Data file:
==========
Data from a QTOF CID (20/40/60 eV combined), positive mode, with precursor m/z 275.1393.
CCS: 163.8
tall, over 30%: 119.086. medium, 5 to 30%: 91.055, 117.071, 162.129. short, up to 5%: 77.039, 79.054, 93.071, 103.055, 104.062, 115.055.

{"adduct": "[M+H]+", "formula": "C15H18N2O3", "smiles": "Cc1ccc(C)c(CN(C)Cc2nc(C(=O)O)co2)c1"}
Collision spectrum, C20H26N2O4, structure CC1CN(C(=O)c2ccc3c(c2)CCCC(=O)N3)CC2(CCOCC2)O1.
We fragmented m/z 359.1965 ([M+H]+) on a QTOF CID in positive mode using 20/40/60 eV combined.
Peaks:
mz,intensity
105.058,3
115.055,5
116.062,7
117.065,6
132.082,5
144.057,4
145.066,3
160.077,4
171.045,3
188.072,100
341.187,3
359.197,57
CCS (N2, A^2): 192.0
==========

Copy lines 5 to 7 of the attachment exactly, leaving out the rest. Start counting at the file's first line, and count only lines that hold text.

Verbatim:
Collision spectrum, C20H26N2O4, structure CC1CN(C(=O)c2ccc3c(c2)CCCC(=O)N3)CC2(CCOCC2)O1.
We fragmented m/z 359.1965 ([M+H]+) on a QTOF CID in positive mode using 20/40/60 eV combined.
Peaks: